Designator Instrument
A 7x50 binoculars
B 60mm Bushnell refractor (cheap) f.l. = 700mm
C 75mm Unitron refractor (good quality) f.l. = 1500mm
D My unaided eyes

The order of the designators doesn't entirely make sense but that's because I can't reuse or relabel instruments once I've specified designators for them. To do otherwise would cause some of my observations to become invalid.


To see how the deep sky codes work, I will include a few examples here. First notice how in all cases the higher the rating value the more difficult it is to observe the object. For example, a high brightness rating implies that the object is faint. A high field rating implies that the field is very rich and thus the object is more likely to be hidden or obscured. A high condensedness rating implies that the object is very loose and thus difficult to notice. This allows you to quickly look at a deep sky code and get a sense of how "hard" the object was to observe.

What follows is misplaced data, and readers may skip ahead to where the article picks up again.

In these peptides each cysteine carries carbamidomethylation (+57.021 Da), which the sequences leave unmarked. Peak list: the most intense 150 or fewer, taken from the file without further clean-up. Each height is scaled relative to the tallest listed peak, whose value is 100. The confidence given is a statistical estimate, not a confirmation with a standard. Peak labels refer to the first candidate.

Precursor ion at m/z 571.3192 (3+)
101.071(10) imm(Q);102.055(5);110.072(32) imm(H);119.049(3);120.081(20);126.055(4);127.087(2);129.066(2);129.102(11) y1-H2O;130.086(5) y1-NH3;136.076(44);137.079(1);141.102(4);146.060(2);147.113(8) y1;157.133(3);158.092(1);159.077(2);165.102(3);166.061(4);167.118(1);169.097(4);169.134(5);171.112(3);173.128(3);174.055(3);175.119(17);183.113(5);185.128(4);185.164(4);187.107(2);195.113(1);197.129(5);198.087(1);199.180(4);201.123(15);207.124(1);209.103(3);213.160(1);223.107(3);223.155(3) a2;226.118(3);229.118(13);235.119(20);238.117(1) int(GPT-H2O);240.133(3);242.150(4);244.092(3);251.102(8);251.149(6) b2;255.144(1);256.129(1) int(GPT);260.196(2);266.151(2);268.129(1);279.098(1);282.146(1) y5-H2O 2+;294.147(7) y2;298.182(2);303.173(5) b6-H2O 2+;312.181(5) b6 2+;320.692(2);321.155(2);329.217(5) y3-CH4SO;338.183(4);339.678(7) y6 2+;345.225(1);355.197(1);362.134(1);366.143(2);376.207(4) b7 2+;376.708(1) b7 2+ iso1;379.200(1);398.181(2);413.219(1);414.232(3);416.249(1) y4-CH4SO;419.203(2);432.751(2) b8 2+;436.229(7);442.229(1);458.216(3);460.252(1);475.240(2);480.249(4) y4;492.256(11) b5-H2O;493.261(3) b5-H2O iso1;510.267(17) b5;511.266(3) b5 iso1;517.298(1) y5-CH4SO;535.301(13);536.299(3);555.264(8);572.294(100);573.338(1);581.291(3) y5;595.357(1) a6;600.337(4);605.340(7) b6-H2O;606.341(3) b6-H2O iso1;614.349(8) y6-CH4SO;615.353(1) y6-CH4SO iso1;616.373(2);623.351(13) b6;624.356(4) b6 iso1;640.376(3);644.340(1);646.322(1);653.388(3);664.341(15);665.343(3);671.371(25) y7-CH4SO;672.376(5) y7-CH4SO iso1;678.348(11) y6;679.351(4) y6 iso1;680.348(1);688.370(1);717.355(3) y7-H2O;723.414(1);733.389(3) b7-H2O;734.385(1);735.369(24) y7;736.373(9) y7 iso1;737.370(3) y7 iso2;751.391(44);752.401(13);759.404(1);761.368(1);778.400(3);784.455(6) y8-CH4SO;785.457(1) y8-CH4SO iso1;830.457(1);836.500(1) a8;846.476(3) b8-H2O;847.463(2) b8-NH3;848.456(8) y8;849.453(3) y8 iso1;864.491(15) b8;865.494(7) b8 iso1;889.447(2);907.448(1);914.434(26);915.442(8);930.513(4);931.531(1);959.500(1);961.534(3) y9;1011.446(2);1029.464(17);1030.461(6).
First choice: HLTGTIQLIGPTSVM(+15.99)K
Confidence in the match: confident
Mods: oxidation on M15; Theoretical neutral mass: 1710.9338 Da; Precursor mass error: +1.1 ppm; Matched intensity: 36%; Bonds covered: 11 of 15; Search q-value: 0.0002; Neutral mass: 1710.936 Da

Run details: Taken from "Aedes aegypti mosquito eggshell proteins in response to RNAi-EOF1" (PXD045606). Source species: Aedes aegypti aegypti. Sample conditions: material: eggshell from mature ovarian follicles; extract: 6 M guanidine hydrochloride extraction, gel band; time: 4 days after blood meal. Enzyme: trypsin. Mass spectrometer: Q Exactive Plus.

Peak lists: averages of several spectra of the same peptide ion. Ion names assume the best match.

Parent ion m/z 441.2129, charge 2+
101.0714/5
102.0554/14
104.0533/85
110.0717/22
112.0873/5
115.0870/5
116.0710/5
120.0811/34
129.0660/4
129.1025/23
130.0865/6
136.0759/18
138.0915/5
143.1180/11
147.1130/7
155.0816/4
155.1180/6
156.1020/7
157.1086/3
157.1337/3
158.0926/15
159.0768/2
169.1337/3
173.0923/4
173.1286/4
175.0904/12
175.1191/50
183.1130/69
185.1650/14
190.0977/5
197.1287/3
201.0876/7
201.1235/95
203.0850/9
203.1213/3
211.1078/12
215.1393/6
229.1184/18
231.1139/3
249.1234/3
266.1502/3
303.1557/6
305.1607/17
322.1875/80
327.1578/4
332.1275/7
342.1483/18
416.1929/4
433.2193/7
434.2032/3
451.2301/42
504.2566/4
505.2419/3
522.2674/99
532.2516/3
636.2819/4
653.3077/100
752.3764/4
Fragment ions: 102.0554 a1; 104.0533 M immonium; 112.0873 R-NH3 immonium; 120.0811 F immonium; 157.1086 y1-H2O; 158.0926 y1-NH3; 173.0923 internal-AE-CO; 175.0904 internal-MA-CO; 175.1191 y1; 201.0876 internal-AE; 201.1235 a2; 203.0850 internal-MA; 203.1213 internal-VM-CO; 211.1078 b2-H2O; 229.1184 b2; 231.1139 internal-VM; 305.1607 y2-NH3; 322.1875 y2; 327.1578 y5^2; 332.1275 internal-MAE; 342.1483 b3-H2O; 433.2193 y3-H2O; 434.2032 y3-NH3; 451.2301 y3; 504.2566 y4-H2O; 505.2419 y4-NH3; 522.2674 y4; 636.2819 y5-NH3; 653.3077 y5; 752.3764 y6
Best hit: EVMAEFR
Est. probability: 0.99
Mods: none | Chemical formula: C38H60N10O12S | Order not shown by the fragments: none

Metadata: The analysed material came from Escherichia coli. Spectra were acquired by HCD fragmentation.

Deep Sky Code Object/Comments
C(25mm)b1f3d4s1,class=1 M31; one of the most spectacular objects in the sky. This code applies to an observation made with my 75mm Unitron at 48x
C(18mm)b2f4d2s4,class=2 The Ring Nebula in Lyra viewed at 83x.
C(25mm)b5f3d4s3,class=4 NGC-185 in Cas. The high class is due to faintness in this case. Note the relatively high diffuseness rating as well.
C(25mm)b2f4c2s2,class=2 NGC-7789 in Cas. The large size and high level of condensedness caused me to rate this spectacular cluster at class 2 despite the fact that it is fairly obscure among novice observers.

© Copyright 2003 by Peter C. Chapin.
Last Revised: January 12, 2003